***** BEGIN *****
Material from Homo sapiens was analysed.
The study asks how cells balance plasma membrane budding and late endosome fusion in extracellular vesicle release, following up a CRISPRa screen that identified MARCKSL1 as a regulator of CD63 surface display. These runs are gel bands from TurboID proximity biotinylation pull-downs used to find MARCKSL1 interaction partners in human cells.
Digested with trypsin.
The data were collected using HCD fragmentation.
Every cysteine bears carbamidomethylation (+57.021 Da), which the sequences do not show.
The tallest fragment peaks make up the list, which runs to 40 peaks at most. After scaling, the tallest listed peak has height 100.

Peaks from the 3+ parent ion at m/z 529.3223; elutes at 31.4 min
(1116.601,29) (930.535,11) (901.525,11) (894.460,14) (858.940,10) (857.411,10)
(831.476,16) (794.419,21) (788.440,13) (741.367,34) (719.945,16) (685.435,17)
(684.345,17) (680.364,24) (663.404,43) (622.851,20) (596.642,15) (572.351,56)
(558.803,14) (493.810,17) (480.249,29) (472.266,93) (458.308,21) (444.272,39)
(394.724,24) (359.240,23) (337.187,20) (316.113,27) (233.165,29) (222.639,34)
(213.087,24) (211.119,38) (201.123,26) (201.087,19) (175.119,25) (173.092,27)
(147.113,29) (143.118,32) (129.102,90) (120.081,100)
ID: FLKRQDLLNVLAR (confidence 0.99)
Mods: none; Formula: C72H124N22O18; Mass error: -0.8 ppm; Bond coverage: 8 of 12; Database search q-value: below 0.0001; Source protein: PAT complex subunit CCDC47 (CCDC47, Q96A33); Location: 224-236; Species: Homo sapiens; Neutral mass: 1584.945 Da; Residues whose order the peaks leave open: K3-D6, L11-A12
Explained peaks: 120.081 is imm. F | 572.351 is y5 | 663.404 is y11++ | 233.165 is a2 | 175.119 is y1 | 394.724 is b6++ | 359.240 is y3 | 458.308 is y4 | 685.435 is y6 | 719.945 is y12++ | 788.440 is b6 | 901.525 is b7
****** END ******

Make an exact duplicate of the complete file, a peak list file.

Material from Homo sapiens was analysed.
The study asks how cells balance plasma membrane budding and late endosome fusion in extracellular vesicle release, following up a CRISPRa screen that identified MARCKSL1 as a regulator of CD63 surface display. These runs are gel bands from TurboID proximity biotinylation pull-downs used to find MARCKSL1 interaction partners in human cells.
Digested with trypsin.
The data were collected using HCD fragmentation.
Every cysteine bears carbamidomethylation (+57.021 Da), which the sequences do not show.
The tallest fragment peaks make up the list, which runs to 40 peaks at most. After scaling, the tallest listed peak has height 100.

Peaks from the 3+ parent ion at m/z 529.3223; elutes at 31.4 min
(1116.601,29) (930.535,11) (901.525,11) (894.460,14) (858.940,10) (857.411,10)
(831.476,16) (794.419,21) (788.440,13) (741.367,34) (719.945,16) (685.435,17)
(684.345,17) (680.364,24) (663.404,43) (622.851,20) (596.642,15) (572.351,56)
(558.803,14) (493.810,17) (480.249,29) (472.266,93) (458.308,21) (444.272,39)
(394.724,24) (359.240,23) (337.187,20) (316.113,27) (233.165,29) (222.639,34)
(213.087,24) (211.119,38) (201.123,26) (201.087,19) (175.119,25) (173.092,27)
(147.113,29) (143.118,32) (129.102,90) (120.081,100)
ID: FLKRQDLLNVLAR (confidence 0.99)
Mods: none; Formula: C72H124N22O18; Mass error: -0.8 ppm; Bond coverage: 8 of 12; Database search q-value: below 0.0001; Source protein: PAT complex subunit CCDC47 (CCDC47, Q96A33); Location: 224-236; Species: Homo sapiens; Neutral mass: 1584.945 Da; Residues whose order the peaks leave open: K3-D6, L11-A12
Explained peaks: 120.081 is imm. F | 572.351 is y5 | 663.404 is y11++ | 233.165 is a2 | 175.119 is y1 | 394.724 is b6++ | 359.240 is y3 | 458.308 is y4 | 685.435 is y6 | 719.945 is y12++ | 788.440 is b6 | 901.525 is b7